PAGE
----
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Software techie and professional seamstress.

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Tuesday, November 7, 2017

That was fast!

It's been just under 2 months since my last post, and boy have things changed.

The house looks like... a house. They're installing the electrical systems today--HVAC and plumbing are already in as are the fireplace, windows and garage door.

So far, I've only found one thing that wasn't done right the first time--the doorway from the great room to the hall was installed backwards. My project manager got it fixed quickly and everything is looking good.

the corrected doorway
Guest bath/shower

I am SO excited about this exterior vent in the kitchen.

My new, big soaking tub
I ended up selecting the smallest available floor plan, mainly because I had major issues with the other plans. Here's a list of the things that struck me on many house plans I've looked at:
  • Walk-in closet off the master bath(or any bath)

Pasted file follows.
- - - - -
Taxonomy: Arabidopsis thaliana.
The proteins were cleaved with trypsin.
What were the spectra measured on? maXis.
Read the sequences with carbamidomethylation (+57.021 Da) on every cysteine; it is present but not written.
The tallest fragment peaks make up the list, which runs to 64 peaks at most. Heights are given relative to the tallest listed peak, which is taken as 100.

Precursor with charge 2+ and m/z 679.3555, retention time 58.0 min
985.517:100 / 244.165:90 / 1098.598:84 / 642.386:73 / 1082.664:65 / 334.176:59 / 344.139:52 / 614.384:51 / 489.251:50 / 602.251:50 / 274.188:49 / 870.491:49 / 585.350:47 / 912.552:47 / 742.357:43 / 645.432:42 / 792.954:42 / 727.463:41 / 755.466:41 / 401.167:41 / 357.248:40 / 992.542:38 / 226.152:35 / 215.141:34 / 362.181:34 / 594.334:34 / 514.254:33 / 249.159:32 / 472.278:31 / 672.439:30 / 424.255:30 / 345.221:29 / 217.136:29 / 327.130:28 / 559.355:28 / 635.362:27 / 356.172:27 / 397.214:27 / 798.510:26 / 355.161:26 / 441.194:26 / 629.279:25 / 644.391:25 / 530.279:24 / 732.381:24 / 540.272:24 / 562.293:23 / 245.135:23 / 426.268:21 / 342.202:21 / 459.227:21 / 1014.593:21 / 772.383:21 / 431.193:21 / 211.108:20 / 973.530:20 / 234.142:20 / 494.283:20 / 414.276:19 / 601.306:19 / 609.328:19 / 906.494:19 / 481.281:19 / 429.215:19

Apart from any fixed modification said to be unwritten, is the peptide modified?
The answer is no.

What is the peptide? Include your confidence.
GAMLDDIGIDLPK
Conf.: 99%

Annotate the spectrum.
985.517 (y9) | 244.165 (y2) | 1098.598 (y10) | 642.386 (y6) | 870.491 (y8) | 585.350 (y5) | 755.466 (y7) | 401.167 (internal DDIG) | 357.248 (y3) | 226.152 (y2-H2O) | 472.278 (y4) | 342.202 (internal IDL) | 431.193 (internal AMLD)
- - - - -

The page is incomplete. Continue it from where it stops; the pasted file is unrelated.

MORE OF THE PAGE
One word: Moisture. A bathroom has a large amount of moisture, even with a good exhaust fan. WHY would you want your clothes right next to a main and continuous source of this? It's just asking for trouble. Even if your clothes don't get musty, moist environments are great for silverfish which love to eat cellulose (ie, cotton, rayon and linen)
  • Coat closet 10+ feet from the front door
Seriously, if the coat closet isn't right inside the front door, it's just a closet.
  • Laundry off kitchen or any main living area and/or laundry closet.
I'd much rather schlep my laundry to the other side of the house than have a pile of laundry in the kitchen. Also, even the best machines make noise. I want mine behind a solid door that I can shut. Finally, I do fabric dyeing. The utility sink will be in the garage--right outside the laundry room. Less distance between these two mean less mess.
  • Long, narrow approach to front door